As this week is coming to its end, finals week prep and grading, a project I’ve submitted (and am waiting to hear results on), the child-like giddiness of waiting for a (just ordered!) new camera and lens, and the aftermath of too much coffee too late in the day yesterday all amount to very little contemplative space in my mind.
Instead, let me introduce to some recent companions…books, actually. Truth be told, I’m a bit ADD when it comes to books. When I hear about a new book, I have a hard time not rushing to our library’s website and ordering it (yay for OhioLink–a book-lending agreement between libraries across Ohio). That’s why I’m currently reading bits and pieces out of four books–well, five, if you count the audiobook I listen to make household chores less of an annoyance.
Refractions, Makoto Fujimura. This book is a collection of essays that painter Makoto Fujimura wrote on the topics of faith, art, and culture, and they show him to be an artist with words as well as paint. It’s truly an encouragement to read reflections on art and role of the artist coming from a man who sees his art as an expression of Christian worship and service. The blog post preceding this one gave a taste of Fujimura’s writing. Here’s another one:
The power of art is to convey powerful personal experiences in distilled language and memorialize them in a cogent manner. Such communication will resonate in the context of larger culture. The church needs to be involved in the arts and even advocate for those outside of faith, precisely because God has poured his grace in all of creation, and every artist, consciously or not, taps into the ‘groaning’ of the Spirit.
[from the essay, “The Disintegration Loops: September 11th Issue]
The Poems of Sir John Davies, edited by Robert Krueger. I first discovered Davies in Malcolm Guite’s phenomenal book, Faith, Hope and Poetry. Although Davies is often overlooked (or, as is apparent should you read the introduction to this anthology, even looked down upon in some literary circles), his poem Nosce Teipsum brings up intriguing and thought-provoking insights on the nature of the soul, the senses, and the interaction between those two elements of our being when it comes to perceiving and comprehending the world around us. The main discourse of Nosce Teipsum is divided into two parts, the second of which, “Of the Soule of Man, and the Immortalitie thereof,” begins with an address to God, the source of the soul, as the one who can best illumine its nature,
O Light, which mak’st the Light, which makes the Day,
Which setst the Eye without, and Mind within,
Lighten my spirit with one cleare heavenly ray,
Which now to view it selfe doth first begin. (201-204)
But thou which didst Man’s soul of nothing make,
And when to nothing it was fallen agen,
‘To make it new, the form of man didst take,
And, God with God, becam’st a Man with men
Thou that hast fashioned twice this Soule of ours,
So that she is by double title thine,
Thou only knowest her nature and her powers,
Her subtle form thou only canst define. (241-48)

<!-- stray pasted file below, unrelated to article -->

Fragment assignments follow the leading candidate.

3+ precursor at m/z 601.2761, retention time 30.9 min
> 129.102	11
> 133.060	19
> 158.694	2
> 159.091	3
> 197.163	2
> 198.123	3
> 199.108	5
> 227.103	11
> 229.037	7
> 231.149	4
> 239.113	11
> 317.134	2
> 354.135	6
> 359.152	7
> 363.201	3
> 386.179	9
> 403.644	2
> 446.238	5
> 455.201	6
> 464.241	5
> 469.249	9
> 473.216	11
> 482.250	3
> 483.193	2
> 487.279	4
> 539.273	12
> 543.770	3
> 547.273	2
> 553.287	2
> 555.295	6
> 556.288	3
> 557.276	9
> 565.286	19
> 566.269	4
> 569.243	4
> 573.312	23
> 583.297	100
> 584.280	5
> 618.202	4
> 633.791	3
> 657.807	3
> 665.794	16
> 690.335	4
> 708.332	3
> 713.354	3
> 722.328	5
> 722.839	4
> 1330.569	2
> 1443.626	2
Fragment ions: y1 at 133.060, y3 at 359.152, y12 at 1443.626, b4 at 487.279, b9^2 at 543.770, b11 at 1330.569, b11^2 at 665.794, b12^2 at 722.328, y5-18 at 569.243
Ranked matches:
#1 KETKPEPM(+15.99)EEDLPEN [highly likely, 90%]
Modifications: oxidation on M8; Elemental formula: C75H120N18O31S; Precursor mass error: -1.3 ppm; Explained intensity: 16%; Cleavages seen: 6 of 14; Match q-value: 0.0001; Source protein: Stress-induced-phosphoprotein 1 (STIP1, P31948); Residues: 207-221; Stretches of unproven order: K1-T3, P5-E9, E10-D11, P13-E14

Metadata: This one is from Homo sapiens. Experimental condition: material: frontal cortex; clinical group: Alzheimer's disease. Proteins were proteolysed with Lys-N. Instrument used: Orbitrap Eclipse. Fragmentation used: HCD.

The Philosophy of Tolkien, Peter Kreeft. “Oh, no! Not another book on Tolkien! Why should you read this one?” So begins Kreeft’s introduction to this book. I’ve just started this book (full disclosure: I’m still in the introduction), but what I’ve read so far (and his talk on “Christian Themes in The Lord of the Rings,” which I’ve seen via youtube) indicates that Kreeft is a careful reader of The Lord of the Rings, one who appreciates the value of story along with the truth it contains, and who does not try to flatten a multidimensional work into flat allegory. I’m excited to journey further into this book.
The Guns of August, Barbara W. Tuchman. Enter the audio-book–a wonderful way to make the monotony of laundry folding and dish-scrubbing bearable! To anyone who knows me at just about any level, a book about the events leading up to WWI probably appears as a bit of a surprise. War is not my usual go-to topic (especially a war that inspired such poems as Dulce et Decorum Est), but while I was languishing in the between-audio-books-doldrums, my husband suggested it, and I decided to try it out. Tuchman does an excellent job of describing how the social and political climate of the time led to the mess that was WWI; however, it’s her particular attention to the personalities involved–the leaders of Germany, France, Belgium,England, Russia and Turkey–that has kept me listening to a tale of military and political strategy gone mad.
On the Edge of the Dark Sea of Darkness, Andrew Peterson. In preparation for the forthcoming release of The Warden and the Wolf King (the last book in the Wingfeather Saga), I’m rereading the first three books in the series. When I first discovered that Peterson, one of my favorite singer/songwriters, was writing a young adult fiction series, I was almost afraid to start reading them. What if they were weak Tolkien/Lewis imitations? That fear was (gladly) not realized. These books follow in Lewis and Tolkien’s tradition only in so far that they are fine examples of fantasy writing’s ability to awaken the imagination and to touch the head and the heart together with the beauty of truth.
So…these are my most recent book friends. Are there any stand-out books that you’ve been enjoying?